(1) We shouldn't assume for a moment that those local and state police forces that the Feds have militarized are necessarily on the Fed's side. People identify with and are connected to their state or region and the people in it more than they are to the Federal Government. People identify themselves as Texans, Californians, or Minnesotans, not primarily as Americans anymore. We're connected to people in other states as well, but not to the Federal Government, except some are fanatics of Barack 'Big Daddy' Obama personally, which is cause enough for concern.

I believe it's the Constitution itself that binds us as Americans, and with that nearly nullified, we are existentially at risk.

(2) Whenever and wherever civil unrest occurs, the most vulnerable are, well, vulnerable. Just read the world news about who gets victimized during any crises - women. Who is going to look out for us? The men who are fixated on their own drives of sex, power, and control?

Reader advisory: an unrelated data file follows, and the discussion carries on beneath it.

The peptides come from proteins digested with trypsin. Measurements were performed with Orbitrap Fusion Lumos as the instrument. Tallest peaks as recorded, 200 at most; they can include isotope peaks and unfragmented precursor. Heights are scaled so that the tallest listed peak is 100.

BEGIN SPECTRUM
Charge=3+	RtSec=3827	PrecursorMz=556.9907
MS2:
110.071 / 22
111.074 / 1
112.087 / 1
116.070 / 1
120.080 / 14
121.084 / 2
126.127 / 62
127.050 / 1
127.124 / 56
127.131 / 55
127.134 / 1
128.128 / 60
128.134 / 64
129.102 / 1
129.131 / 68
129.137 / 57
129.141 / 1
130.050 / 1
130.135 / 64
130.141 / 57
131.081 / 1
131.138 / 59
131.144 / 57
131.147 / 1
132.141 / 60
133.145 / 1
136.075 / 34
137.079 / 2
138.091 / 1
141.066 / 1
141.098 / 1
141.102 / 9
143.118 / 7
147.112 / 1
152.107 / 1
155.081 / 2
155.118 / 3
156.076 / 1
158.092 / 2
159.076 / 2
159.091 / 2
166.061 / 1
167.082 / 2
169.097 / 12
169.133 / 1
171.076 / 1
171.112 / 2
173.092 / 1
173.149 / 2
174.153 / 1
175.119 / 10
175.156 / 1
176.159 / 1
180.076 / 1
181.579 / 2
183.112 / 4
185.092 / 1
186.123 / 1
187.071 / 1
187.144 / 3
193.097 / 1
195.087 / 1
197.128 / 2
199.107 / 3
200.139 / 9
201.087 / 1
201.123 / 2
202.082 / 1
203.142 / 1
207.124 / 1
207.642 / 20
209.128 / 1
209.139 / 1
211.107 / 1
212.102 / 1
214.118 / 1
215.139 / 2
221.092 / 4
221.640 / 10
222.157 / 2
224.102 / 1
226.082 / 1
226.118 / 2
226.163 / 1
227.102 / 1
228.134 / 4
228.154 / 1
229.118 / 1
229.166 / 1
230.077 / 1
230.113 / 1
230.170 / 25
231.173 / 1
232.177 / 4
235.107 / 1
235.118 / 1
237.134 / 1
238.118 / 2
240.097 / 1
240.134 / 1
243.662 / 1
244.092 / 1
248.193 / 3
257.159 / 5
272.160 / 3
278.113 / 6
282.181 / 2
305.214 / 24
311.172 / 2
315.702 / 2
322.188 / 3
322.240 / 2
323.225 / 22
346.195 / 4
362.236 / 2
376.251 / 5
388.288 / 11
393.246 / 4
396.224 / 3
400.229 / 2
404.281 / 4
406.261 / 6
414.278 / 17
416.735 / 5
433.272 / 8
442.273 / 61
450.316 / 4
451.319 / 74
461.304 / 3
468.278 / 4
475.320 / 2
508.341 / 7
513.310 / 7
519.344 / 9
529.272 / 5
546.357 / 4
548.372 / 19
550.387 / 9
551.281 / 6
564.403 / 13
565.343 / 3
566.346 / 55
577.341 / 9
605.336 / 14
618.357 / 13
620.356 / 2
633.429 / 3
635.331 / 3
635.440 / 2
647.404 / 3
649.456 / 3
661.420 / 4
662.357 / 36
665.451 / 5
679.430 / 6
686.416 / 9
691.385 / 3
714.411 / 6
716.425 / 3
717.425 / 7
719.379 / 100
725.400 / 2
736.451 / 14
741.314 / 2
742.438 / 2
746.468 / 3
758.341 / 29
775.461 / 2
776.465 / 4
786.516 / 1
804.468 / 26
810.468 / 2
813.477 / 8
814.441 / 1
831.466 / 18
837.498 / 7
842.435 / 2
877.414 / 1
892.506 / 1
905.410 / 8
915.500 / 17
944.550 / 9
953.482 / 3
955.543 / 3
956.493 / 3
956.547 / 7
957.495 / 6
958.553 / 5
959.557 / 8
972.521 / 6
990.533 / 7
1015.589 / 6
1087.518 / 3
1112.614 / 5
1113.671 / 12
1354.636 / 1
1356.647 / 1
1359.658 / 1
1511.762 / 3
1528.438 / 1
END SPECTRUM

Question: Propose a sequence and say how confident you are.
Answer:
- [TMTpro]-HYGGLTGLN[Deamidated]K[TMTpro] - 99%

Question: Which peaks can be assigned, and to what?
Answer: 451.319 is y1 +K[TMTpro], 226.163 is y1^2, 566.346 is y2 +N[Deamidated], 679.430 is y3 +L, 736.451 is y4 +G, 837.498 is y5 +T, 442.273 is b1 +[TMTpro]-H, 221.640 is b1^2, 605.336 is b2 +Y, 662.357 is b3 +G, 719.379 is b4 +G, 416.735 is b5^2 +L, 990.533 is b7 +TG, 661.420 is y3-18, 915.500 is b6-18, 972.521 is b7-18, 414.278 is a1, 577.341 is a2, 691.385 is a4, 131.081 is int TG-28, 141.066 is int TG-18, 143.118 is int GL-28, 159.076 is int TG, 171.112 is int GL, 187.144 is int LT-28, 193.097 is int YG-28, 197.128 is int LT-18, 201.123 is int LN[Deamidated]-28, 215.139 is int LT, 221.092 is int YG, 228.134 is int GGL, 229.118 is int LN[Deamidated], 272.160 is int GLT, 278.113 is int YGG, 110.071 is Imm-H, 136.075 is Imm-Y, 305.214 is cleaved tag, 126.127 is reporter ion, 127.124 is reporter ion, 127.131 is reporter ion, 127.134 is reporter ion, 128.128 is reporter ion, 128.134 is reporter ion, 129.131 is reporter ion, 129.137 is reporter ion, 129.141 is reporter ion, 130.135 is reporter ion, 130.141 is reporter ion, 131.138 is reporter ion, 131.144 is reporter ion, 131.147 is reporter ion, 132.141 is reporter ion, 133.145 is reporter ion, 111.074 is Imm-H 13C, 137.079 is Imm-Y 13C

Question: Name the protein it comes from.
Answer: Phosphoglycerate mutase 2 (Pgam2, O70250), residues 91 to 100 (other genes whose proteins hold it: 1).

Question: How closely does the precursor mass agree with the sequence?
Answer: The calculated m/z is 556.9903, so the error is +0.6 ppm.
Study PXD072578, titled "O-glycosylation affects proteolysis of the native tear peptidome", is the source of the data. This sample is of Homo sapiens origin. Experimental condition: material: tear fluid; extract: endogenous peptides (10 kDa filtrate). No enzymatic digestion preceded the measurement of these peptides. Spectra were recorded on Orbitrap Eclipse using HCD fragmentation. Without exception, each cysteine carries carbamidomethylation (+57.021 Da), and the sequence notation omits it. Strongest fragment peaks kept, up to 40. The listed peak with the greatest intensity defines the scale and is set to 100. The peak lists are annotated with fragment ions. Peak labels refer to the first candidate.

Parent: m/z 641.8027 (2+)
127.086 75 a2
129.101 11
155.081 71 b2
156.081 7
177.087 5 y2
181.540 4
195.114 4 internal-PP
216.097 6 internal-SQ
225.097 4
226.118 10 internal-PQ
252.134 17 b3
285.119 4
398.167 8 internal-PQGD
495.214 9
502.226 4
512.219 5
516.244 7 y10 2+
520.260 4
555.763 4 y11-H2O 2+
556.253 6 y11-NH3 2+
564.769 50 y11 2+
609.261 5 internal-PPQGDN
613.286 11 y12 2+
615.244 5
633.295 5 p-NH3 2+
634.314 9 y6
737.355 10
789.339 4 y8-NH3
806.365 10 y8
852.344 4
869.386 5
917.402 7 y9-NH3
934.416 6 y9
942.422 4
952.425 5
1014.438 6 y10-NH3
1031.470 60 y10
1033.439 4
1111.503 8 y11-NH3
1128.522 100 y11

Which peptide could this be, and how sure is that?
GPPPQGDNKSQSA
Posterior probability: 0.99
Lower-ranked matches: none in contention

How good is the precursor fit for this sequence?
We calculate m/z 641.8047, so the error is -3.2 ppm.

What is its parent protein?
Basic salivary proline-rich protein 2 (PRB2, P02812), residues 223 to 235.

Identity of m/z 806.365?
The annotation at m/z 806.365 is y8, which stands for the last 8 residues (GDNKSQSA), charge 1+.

It's high time we women take a more active and personally responsible role for our own lives and safety as well as in governing, but that's another obstacle and issue.

(3) There is no reason to rely on violent weaponry. I believe in full range of options that SHOULD be protected by our Constitutional and human rights - freedom of speech being a huge one, and I'm exercising it fully, even if some are already afraid to. I refer to the master of nonviolent action, Gene Sharp, for tips on how to use ALL options, and that's exactly what we should be prepared to do. For a list of 198 non-violent options, go to
http://www.aeinstein.org/organizations103a.html

Personally, I won't be led silently and obediently into a courtroom, prison cell, railcar, or gas chamber just because the PTB has total control and overwhelming power. I'll go kicking and screaming and making big noises so they won't be able to keep that as just another of their many secrets. Government secrecy is insidiously evil and MUST BE STOPPED.